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cooling system bleeding advisory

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Advisory No: SAS313 Subject: Pre-Delivery Cooling System Bleeding

Affected Models:
All 2003 Firecat 500 cc and 700 cc Models

It has come to our attention that the cooling system on the affected
may develop an air bubble in the cooling system if the cooling system
not been properly bled. To ensure that an air bubble does not exist or
develop in the cooling system, Arctic Cat strongly advises all
dealers to
bleed the cooling system according to the procedure included in this

If you have sold an affected snowmobile, please contact the owner
this issue.

NOTE: Be sure to have the identified pre-delivery work completed
allowing an owner to take possession of the affected snowmobile.

NOTE: Be sure to inform the customer to 1.) use up one full tank of
pre-mix, 2.) drive slowly during the break-in period, 3.) monitor the
coolant level and coolant temperatures, 4.) make sure there isn't air
the oil line.

Bleeding the Cooling System

NOTE: Prior to bleeding the cooling system, make sure the following
pre-preparations are completed.

A. Make sure there is 100:1 mixed gas in the tank.
B. Make sure that there is no air bubble in the oil line.
C. Make sure the switch on the console is in the ethanol mode.
D. Use regular mode only when running non-ethanol or non-MTBE

1. Check the coolant level in the clear coolant bottle on the
side of the snowmobile.
2. If the coolant level is low, fill w/coolant.
3. Because the coolant fills slowly into the engine, it is necessary
wait for 10 minutes after filling the coolant tank to allow the
engine to
fill with coolant.
4. Recheck the coolant bottle level. If the level is low after 10
repeat steps 2 and 3.
5. Install the coolant cap to the "first" position.
6. Start the engine. Do not exceed 3000 RPM.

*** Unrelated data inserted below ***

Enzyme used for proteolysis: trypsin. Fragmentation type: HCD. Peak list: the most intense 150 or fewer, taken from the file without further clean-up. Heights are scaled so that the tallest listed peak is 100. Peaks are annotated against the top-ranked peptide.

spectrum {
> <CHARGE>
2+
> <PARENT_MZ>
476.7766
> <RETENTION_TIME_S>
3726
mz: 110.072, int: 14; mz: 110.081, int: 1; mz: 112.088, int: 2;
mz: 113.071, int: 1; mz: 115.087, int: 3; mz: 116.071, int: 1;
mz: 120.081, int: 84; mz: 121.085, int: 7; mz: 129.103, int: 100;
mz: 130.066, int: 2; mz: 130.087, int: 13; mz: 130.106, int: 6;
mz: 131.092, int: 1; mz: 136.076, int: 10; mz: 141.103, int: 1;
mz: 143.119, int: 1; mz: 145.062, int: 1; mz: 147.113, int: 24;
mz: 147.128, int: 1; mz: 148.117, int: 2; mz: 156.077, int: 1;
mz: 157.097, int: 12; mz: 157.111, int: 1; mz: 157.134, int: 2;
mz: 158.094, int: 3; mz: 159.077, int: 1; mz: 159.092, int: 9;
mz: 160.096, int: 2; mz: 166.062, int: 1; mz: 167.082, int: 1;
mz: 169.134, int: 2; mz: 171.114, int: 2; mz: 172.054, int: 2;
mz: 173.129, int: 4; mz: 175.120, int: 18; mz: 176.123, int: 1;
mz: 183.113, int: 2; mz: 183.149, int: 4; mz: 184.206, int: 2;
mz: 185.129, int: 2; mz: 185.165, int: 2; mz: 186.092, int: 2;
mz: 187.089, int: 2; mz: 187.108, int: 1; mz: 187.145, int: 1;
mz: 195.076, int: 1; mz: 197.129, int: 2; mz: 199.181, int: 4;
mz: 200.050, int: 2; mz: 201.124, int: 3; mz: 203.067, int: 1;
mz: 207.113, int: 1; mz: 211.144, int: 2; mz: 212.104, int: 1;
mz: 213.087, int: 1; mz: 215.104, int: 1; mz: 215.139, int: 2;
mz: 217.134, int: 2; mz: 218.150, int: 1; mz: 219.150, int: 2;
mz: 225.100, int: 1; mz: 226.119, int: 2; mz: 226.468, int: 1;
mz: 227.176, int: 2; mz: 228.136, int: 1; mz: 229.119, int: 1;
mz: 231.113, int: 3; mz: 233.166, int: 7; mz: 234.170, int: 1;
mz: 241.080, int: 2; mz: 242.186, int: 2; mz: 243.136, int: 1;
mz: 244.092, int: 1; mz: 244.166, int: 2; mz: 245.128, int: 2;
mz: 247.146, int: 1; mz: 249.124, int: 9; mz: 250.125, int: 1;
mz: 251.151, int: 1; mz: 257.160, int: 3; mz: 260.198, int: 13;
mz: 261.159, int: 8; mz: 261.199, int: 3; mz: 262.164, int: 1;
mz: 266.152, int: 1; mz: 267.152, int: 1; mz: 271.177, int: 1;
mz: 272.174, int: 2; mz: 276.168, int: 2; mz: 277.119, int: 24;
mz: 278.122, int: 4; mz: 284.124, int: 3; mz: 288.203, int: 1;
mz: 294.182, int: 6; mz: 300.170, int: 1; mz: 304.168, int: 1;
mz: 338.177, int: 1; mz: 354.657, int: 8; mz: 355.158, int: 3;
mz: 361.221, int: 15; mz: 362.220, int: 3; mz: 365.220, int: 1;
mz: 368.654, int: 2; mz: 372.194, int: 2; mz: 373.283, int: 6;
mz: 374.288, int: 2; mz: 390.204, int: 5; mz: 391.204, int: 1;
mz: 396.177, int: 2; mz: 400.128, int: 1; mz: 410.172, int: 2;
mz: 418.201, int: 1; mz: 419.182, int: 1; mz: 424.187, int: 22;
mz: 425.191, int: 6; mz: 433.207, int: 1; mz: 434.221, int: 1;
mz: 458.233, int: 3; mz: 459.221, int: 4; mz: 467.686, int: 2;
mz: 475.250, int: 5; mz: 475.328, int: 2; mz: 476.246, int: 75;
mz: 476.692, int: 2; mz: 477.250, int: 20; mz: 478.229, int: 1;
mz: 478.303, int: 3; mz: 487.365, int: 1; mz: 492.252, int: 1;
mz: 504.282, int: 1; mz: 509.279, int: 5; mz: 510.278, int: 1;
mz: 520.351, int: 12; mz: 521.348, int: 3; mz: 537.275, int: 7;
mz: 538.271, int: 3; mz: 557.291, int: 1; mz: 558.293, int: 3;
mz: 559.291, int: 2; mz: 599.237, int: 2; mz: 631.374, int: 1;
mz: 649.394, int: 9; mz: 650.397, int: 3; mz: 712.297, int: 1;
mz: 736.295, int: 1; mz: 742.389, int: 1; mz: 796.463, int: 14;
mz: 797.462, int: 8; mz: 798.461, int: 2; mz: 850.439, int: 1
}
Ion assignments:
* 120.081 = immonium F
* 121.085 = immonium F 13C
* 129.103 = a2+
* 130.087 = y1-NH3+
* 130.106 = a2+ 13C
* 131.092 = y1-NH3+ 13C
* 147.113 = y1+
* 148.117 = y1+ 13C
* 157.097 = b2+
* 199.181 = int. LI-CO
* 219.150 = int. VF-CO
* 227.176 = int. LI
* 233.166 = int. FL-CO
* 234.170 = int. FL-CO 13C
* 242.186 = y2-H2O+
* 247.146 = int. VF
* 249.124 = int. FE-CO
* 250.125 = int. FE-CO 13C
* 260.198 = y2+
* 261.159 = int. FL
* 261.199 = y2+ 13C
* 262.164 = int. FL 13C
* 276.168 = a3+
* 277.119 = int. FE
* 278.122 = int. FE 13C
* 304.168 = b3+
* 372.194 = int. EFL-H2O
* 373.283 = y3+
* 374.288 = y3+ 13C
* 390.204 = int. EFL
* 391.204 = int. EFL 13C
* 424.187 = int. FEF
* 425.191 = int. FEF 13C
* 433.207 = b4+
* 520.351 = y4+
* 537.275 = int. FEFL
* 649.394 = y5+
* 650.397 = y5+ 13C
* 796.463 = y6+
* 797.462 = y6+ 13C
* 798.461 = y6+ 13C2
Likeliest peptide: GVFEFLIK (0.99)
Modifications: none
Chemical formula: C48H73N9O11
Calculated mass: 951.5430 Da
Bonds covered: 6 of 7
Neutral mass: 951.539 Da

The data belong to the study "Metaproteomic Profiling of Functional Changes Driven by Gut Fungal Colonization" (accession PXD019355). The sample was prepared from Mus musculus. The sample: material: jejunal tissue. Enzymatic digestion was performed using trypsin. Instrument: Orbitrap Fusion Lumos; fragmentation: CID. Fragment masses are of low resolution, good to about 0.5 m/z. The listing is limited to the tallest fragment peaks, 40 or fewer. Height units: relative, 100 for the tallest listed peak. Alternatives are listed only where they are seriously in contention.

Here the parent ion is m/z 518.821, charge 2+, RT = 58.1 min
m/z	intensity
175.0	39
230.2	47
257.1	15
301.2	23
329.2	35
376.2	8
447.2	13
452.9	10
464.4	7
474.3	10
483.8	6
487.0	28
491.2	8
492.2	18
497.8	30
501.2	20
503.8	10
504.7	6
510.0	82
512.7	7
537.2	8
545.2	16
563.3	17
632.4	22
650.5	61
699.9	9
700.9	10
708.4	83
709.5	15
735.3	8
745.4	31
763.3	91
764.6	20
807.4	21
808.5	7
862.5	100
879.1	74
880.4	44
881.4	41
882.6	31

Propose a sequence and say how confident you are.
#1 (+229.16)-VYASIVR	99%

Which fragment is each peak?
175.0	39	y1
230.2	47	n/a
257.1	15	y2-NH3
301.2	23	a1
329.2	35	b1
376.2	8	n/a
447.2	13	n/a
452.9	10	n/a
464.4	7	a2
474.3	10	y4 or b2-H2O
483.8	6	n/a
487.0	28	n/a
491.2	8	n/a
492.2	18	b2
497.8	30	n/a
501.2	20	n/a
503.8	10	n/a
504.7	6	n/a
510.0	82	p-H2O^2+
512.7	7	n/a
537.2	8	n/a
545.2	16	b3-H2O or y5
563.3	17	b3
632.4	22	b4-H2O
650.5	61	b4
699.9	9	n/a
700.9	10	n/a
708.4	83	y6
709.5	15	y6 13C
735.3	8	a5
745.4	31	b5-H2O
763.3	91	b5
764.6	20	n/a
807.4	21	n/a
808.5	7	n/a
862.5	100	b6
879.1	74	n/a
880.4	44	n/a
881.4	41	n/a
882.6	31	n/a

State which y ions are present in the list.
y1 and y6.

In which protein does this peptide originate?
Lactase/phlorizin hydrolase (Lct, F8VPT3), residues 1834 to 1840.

7. After the engine has run for about 3-5 minutes, the right-side
board heat exchanger should feel warm to the touch.
NOTE: This is a sign that the thermostat has opened.
8. Shut off the engine.
9. Tighten the coolant cap to the "second" position.
10. Tip the snowmobile onto the left-hand side (PTO-side) to allow
air to
move from the rear heat exchanger to the coolant tank.
11. Recheck the coolant level. If the coolant level is low, repeat
steps 2
and 3.
12. Install the coolant cap to the "first" position.
13. Place the snowmobile onto a safety stand.
14. Start the engine and run for 1 to 2 minutes. Do not exceed 5000
15. Monitor the heat exchanger temperature by touch.
16. Shut the engine off for 5 minutes.
17. Start the engine and repeat steps 7-16 an additional 2-3 times.

Thank you for your cooperation in this matter.


Product Service Department
Arctic Cat Inc.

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· Registered
164 Posts
I was kind of wondering about the part of raising the front end... If you look at the flow of the cooling system, the coolant enters the rear corner of the rear exchanger, then the coolant flows forward before turning around and heading back to the other corner hose. Since it goes "forward", and forward would be "up" if you had the front of the sled elevated, then how would air escape the front part of the rear exchanger if the front of the sled was elevated?

The tipping the sled onto the PTO side part of the deal (which I realize was always a part of the procedures described) is how the air gets out. For what it's worth, you can actually get a bit more air out than you might otherwise if you raise the rear of the sled until the vertical side of the tunnel (just below the seat) is parallel with the ground while the sled's on it's left side. Just be sure you have cardboard, or as I prefer, a shipping blanket on the ground to protect the sled from scratches. Another set of hands to help with steadying the sled while lifting doesn't hurt either.

There's my 2 cents.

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